How to Design a dimmer that don't depend on the load's resistance

Thread Starter

Bassem Faris

Joined Jun 22, 2022
Hi all
I have an angle grinder which have Maximum power of 950 watt
And my country provide 220 volt as voltage source
But it have one speed and i want to make a dimmer to control its speed.

I used this circuit but it provides at least 130 VAC
It make the machine rotate so fast
How can i make a dimmer to provide zero volt at least?

Note : i used big heat sink IMG20220623004544_BURST000_COVER.jpg


Joined May 3, 2013
Controlling a motor by voltage control is not a preferred option. At lower voltages, the motor may not have enough torque and it will stall.
A PWM driver will be a much better option if it is a DC motor.
A VFD drive will be fine for an AC motor.


Joined Jul 18, 2013
Triac controllers for Universal motors are plentiful and cheap, you do not really have to build one.
But why do you need speed control on an angle grinder?
Look up Onsemi/Fairchild AN3003 & AN3006
Also a fancy one
Also you may find it an advantage to place a suitable bridge rectifier before the motor.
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Joined Nov 6, 2012
There are many "Tool-Hacks" You can find on the Internet that quite often
use super-cheap and plentiful Angle-Grinders for a Power-Source.
But what many people don't realize is that, as a general-rule, they are either OFF or ON,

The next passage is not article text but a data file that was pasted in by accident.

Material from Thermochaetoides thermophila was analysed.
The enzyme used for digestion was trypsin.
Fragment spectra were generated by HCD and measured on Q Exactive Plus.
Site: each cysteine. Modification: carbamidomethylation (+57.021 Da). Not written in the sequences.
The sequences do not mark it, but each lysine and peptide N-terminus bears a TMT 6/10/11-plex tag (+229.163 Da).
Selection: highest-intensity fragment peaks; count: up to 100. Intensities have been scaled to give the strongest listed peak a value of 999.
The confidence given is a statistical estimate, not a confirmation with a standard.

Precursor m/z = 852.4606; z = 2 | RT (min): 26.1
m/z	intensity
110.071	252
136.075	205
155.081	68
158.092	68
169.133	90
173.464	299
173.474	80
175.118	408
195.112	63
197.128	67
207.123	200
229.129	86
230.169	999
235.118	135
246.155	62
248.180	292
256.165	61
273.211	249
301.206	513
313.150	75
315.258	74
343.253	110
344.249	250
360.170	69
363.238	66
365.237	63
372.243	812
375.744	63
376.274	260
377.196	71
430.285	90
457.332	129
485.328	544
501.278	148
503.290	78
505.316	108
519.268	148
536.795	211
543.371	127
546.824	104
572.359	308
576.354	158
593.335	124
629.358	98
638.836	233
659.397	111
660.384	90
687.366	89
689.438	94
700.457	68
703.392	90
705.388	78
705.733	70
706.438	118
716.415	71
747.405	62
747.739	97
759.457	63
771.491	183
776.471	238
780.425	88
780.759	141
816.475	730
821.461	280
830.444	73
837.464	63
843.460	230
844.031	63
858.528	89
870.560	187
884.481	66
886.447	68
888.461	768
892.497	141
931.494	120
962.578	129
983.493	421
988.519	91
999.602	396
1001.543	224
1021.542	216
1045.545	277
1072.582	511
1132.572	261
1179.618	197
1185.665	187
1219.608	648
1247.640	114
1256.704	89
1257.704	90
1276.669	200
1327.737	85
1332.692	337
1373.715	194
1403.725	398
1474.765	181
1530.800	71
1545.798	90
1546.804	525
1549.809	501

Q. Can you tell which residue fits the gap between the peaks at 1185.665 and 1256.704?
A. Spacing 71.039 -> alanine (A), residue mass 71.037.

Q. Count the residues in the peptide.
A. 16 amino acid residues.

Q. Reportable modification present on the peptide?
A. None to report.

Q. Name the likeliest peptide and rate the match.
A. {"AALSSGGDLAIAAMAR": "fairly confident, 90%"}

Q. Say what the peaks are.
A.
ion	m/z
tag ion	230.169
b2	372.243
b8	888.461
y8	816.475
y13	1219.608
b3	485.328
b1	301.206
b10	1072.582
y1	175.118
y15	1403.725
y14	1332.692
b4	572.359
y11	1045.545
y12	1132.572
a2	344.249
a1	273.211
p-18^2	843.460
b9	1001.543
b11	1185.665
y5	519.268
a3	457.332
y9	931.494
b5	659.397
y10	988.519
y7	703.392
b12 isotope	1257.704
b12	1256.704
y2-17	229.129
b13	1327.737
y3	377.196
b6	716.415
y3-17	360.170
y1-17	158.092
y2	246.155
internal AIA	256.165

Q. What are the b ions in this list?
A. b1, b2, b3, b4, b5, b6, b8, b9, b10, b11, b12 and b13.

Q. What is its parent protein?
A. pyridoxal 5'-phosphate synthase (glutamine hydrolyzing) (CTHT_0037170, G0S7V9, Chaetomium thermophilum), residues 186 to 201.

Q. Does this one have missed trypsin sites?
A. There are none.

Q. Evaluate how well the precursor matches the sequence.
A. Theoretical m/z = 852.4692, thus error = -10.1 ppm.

with lots of quirky-behavior and complaining anywhere in-between those 2 states of operation.

For an application that requires slow, smooth, controlled, application of Power,
they can be rather radical and uncontrollable, ( and very noisy ).

Smooth-Control, while retaining adequate Torque to actually do some work, requires RPM-Feedback.
Without RPM-Feedback, if You slow down the Motor, then apply a Load, it will just stall-out.


Joined Jul 18, 2013
The feature of the series field/Universal motor is that it has the advantage of high torque down to low RPM, one reason why they were/are used as automotive starters.
The reason is that as the motor-load/current increases, this causes a correspondingly higher field current, hence higher torque.
In some instances, removing the load altogether can cause the motor to destruct due to over-speeding. They should always have some kind of residual load.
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